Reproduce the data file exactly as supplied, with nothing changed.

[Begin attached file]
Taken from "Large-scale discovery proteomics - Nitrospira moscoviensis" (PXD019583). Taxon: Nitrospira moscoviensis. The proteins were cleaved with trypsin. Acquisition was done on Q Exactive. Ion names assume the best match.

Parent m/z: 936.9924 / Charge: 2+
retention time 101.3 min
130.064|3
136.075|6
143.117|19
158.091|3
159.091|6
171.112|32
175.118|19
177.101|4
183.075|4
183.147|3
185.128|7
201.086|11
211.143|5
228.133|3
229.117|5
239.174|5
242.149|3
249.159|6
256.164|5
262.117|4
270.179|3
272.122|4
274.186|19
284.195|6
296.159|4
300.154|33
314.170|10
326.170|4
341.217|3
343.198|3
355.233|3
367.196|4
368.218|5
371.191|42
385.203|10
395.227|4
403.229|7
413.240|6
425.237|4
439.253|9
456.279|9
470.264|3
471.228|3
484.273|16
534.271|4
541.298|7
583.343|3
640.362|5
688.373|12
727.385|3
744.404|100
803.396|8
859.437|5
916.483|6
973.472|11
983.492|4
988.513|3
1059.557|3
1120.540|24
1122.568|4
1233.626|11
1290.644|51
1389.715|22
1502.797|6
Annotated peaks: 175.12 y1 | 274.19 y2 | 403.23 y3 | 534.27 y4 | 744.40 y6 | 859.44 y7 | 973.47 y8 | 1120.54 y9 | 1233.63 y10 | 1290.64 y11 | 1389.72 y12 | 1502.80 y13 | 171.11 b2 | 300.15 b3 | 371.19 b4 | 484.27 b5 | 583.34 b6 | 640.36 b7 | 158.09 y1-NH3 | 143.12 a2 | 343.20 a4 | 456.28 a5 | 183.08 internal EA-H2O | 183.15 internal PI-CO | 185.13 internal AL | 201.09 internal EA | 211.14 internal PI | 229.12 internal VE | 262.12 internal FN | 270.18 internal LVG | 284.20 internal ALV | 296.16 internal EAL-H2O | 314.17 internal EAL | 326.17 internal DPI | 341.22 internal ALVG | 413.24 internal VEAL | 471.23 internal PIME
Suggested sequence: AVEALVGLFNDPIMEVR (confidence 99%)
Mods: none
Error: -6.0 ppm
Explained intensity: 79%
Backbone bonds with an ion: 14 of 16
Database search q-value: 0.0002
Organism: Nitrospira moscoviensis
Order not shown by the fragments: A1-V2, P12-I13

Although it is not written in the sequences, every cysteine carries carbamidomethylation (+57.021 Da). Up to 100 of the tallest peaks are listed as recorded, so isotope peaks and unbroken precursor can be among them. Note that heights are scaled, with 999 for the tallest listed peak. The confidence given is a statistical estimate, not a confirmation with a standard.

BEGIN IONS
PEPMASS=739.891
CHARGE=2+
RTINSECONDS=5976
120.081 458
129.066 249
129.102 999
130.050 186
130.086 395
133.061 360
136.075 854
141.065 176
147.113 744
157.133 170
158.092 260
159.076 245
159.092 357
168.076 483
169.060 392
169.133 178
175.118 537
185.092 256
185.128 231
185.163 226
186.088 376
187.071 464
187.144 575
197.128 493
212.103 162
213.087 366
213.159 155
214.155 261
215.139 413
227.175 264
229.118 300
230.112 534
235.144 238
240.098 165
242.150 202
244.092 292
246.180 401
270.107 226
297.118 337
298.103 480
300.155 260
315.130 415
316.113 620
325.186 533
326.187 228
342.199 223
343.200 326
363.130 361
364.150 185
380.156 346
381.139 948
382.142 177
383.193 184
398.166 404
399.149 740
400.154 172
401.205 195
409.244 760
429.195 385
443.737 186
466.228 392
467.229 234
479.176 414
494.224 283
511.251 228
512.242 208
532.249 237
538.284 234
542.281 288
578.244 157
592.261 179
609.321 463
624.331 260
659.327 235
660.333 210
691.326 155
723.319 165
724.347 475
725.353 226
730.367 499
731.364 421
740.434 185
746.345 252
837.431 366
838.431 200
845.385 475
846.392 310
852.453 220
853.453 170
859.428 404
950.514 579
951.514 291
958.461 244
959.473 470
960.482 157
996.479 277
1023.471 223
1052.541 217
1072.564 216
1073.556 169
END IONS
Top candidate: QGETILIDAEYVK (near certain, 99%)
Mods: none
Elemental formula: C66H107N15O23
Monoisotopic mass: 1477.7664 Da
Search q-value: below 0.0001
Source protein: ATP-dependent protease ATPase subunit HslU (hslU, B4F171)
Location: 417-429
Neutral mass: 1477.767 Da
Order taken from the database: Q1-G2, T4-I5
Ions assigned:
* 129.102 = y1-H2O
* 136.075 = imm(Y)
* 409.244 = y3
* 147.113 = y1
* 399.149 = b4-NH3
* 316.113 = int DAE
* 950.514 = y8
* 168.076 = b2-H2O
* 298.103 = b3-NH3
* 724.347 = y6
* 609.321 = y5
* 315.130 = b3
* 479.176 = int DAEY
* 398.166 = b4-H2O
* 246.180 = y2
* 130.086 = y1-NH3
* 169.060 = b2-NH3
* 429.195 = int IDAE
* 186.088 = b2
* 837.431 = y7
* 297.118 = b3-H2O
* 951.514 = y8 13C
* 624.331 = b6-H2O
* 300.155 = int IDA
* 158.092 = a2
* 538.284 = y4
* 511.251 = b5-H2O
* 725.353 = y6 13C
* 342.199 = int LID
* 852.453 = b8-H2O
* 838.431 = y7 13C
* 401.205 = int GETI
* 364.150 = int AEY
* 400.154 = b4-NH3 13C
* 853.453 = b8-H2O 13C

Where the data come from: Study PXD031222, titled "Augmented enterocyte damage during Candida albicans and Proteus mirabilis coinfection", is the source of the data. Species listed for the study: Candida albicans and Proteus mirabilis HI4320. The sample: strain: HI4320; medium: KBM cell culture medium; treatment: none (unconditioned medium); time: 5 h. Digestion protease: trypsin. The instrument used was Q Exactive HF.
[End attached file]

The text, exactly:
Taken from "Large-scale discovery proteomics - Nitrospira moscoviensis" (PXD019583). Taxon: Nitrospira moscoviensis. The proteins were cleaved with trypsin. Acquisition was done on Q Exactive. Ion names assume the best match.

Parent m/z: 936.9924 / Charge: 2+
retention time 101.3 min
130.064|3
136.075|6
143.117|19
158.091|3
159.091|6
171.112|32
175.118|19
177.101|4
183.075|4
183.147|3
185.128|7
201.086|11
211.143|5
228.133|3
229.117|5
239.174|5
242.149|3
249.159|6
256.164|5
262.117|4
270.179|3
272.122|4
274.186|19
284.195|6
296.159|4
300.154|33
314.170|10
326.170|4
341.217|3
343.198|3
355.233|3
367.196|4
368.218|5
371.191|42
385.203|10
395.227|4
403.229|7
413.240|6
425.237|4
439.253|9
456.279|9
470.264|3
471.228|3
484.273|16
534.271|4
541.298|7
583.343|3
640.362|5
688.373|12
727.385|3
744.404|100
803.396|8
859.437|5
916.483|6
973.472|11
983.492|4
988.513|3
1059.557|3
1120.540|24
1122.568|4
1233.626|11
1290.644|51
1389.715|22
1502.797|6
Annotated peaks: 175.12 y1 | 274.19 y2 | 403.23 y3 | 534.27 y4 | 744.40 y6 | 859.44 y7 | 973.47 y8 | 1120.54 y9 | 1233.63 y10 | 1290.64 y11 | 1389.72 y12 | 1502.80 y13 | 171.11 b2 | 300.15 b3 | 371.19 b4 | 484.27 b5 | 583.34 b6 | 640.36 b7 | 158.09 y1-NH3 | 143.12 a2 | 343.20 a4 | 456.28 a5 | 183.08 internal EA-H2O | 183.15 internal PI-CO | 185.13 internal AL | 201.09 internal EA | 211.14 internal PI | 229.12 internal VE | 262.12 internal FN | 270.18 internal LVG | 284.20 internal ALV | 296.16 internal EAL-H2O | 314.17 internal EAL | 326.17 internal DPI | 341.22 internal ALVG | 413.24 internal VEAL | 471.23 internal PIME
Suggested sequence: AVEALVGLFNDPIMEVR (confidence 99%)
Mods: none
Error: -6.0 ppm
Explained intensity: 79%
Backbone bonds with an ion: 14 of 16
Database search q-value: 0.0002
Organism: Nitrospira moscoviensis
Order not shown by the fragments: A1-V2, P12-I13

Although it is not written in the sequences, every cysteine carries carbamidomethylation (+57.021 Da). Up to 100 of the tallest peaks are listed as recorded, so isotope peaks and unbroken precursor can be among them. Note that heights are scaled, with 999 for the tallest listed peak. The confidence given is a statistical estimate, not a confirmation with a standard.

BEGIN IONS
PEPMASS=739.891
CHARGE=2+
RTINSECONDS=5976
120.081 458
129.066 249
129.102 999
130.050 186
130.086 395
133.061 360
136.075 854
141.065 176
147.113 744
157.133 170
158.092 260
159.076 245
159.092 357
168.076 483
169.060 392
169.133 178
175.118 537
185.092 256
185.128 231
185.163 226
186.088 376
187.071 464
187.144 575
197.128 493
212.103 162
213.087 366
213.159 155
214.155 261
215.139 413
227.175 264
229.118 300
230.112 534
235.144 238
240.098 165
242.150 202
244.092 292
246.180 401
270.107 226
297.118 337
298.103 480
300.155 260
315.130 415
316.113 620
325.186 533
326.187 228
342.199 223
343.200 326
363.130 361
364.150 185
380.156 346
381.139 948
382.142 177
383.193 184
398.166 404
399.149 740
400.154 172
401.205 195
409.244 760
429.195 385
443.737 186
466.228 392
467.229 234
479.176 414
494.224 283
511.251 228
512.242 208
532.249 237
538.284 234
542.281 288
578.244 157
592.261 179
609.321 463
624.331 260
659.327 235
660.333 210
691.326 155
723.319 165
724.347 475
725.353 226
730.367 499
731.364 421
740.434 185
746.345 252
837.431 366
838.431 200
845.385 475
846.392 310
852.453 220
853.453 170
859.428 404
950.514 579
951.514 291
958.461 244
959.473 470
960.482 157
996.479 277
1023.471 223
1052.541 217
1072.564 216
1073.556 169
END IONS
Top candidate: QGETILIDAEYVK (near certain, 99%)
Mods: none
Elemental formula: C66H107N15O23
Monoisotopic mass: 1477.7664 Da
Search q-value: below 0.0001
Source protein: ATP-dependent protease ATPase subunit HslU (hslU, B4F171)
Location: 417-429
Neutral mass: 1477.767 Da
Order taken from the database: Q1-G2, T4-I5
Ions assigned:
* 129.102 = y1-H2O
* 136.075 = imm(Y)
* 409.244 = y3
* 147.113 = y1
* 399.149 = b4-NH3
* 316.113 = int DAE
* 950.514 = y8
* 168.076 = b2-H2O
* 298.103 = b3-NH3
* 724.347 = y6
* 609.321 = y5
* 315.130 = b3
* 479.176 = int DAEY
* 398.166 = b4-H2O
* 246.180 = y2
* 130.086 = y1-NH3
* 169.060 = b2-NH3
* 429.195 = int IDAE
* 186.088 = b2
* 837.431 = y7
* 297.118 = b3-H2O
* 951.514 = y8 13C
* 624.331 = b6-H2O
* 300.155 = int IDA
* 158.092 = a2
* 538.284 = y4
* 511.251 = b5-H2O
* 725.353 = y6 13C
* 342.199 = int LID
* 852.453 = b8-H2O
* 838.431 = y7 13C
* 401.205 = int GETI
* 364.150 = int AEY
* 400.154 = b4-NH3 13C
* 853.453 = b8-H2O 13C

Where the data come from: Study PXD031222, titled "Augmented enterocyte damage during Candida albicans and Proteus mirabilis coinfection", is the source of the data. Species listed for the study: Candida albicans and Proteus mirabilis HI4320. The sample: strain: HI4320; medium: KBM cell culture medium; treatment: none (unconditioned medium); time: 5 h. Digestion protease: trypsin. The instrument used was Q Exactive HF.